Written by, Jesica Tairoski
On Saturday, February 1st the Markham Community Wellness Group held their first seminar at the Markham Village Library. The seminar was regarding Seasonal Affective Disorder (SAD) and how it affects us Canadians during the wintertime.
January and February are the prime months where Seasonal Affective Disorder affects many Canadians. During these months, we typically experience extremely cold weather and an abundance of snow, which can affect our daily schedules and ultimately affect our mood. In this article I will be going over the signs, symptoms and treatment of Seasonal Affective Disorder.
Disclaimer: I am not a medical professional. All information is sourced from a web article that is referenced at the end.
Seasonal affective disorder is a type of depression that is related to changes in seasons – SAD begins and ends at about the same times every year. Generally, seasonal affective disorder starts in fall or winter and ends in spring or early summer.
The exact causes of SAD are unknown, but some scientists think that certain hormones made deep in the brain trigger attitude-related changes at certain times of the year. Some factors that may come into play include:
• Your biological clock (circadian rhythm). Reduced level of sunlight may disrupt your body’s internal clock and lead to feelings of depression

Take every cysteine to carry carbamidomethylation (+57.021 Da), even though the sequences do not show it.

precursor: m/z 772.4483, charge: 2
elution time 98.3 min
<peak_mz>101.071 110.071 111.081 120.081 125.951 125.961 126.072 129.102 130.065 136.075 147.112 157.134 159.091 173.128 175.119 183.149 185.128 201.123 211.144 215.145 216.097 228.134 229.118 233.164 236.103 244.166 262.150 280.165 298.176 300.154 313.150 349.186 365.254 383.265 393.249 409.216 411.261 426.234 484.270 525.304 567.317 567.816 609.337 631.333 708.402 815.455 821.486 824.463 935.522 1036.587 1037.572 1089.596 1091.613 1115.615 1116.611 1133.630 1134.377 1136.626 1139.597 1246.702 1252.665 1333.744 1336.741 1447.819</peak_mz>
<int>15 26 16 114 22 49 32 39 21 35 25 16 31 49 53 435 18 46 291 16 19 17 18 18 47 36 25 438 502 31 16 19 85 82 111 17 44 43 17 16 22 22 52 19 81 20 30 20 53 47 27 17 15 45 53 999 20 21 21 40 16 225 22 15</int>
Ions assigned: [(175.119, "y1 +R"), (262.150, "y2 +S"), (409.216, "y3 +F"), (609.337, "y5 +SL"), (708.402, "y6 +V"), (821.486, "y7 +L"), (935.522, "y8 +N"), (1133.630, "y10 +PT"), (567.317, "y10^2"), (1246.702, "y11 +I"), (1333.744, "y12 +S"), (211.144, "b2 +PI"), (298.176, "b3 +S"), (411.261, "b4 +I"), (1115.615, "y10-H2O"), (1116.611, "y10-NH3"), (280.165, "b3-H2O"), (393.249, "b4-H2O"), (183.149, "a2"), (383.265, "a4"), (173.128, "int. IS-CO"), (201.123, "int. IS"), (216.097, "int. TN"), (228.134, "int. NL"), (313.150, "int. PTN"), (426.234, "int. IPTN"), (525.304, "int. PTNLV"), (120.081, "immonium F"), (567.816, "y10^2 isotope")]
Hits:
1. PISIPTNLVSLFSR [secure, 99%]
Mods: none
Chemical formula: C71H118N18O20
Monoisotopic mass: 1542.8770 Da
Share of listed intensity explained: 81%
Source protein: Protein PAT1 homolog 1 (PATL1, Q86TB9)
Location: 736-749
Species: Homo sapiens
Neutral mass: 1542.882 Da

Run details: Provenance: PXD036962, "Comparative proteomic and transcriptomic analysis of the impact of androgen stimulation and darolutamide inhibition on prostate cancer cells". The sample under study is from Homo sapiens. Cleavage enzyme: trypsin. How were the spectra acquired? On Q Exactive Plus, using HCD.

• Serotonin levels. A brain chemical (neurotransmitter) that affects mood. Reduced sunlight can cause a drop in serotonin that may trigger depression.
• Melatonin levels. The change in season can disrupt the balance of the body’s level of melatonin, which plays a role in sleep patters and mood.
SAD usually starts in young adulthood and is more common in women than men. Signs and symptoms of SAD may include:
* Low energy
* Feeling depressed most of the day, nearly every day
* Changes in appetite or weight
* Social withdrawal
* Substance abuse
* Suicidal thoughts or behaviour
Commonly applied treatments include:
* Antidepressant medication
* Most commonly selective serotonin reuptake inhibitors (SSRIs)
* Talk therapy (cognitive behaviour therapy)
* Light Therapy
* Light therapy box that gives off bright light that mimics natural outdoor light
It’s normal to have some days when you feel down. But if you feel down for days at a time and you can’t get motivated to do activities you normally enjoy, see your doctor. With the right treatment, SAD can be a manageable condition. If you feel the depression is severe or if you are experiencing suicidal thoughts, consult a doctor immediately or seek help at the closest emergency room.
National Suicide Prevention Line – 800-273-TALK (8255).
At the event, everyone shared their personal thoughts about SAD and what affects them most about the winter season. Most importantly, many people shared what gets them through the season and reminded us to remain a positive outlook and be grateful for what we have!
Checkout our Facebook page for pictures of the event and more details about our group!
References: Goldberg, J. (2018, April 13). Seasonal Depression (Seasonal Affective Disorder) Symptoms, Causes, Treatments. Retrieved from https://www.webmd.com/depression/guide/seasonal-affective-disorder#1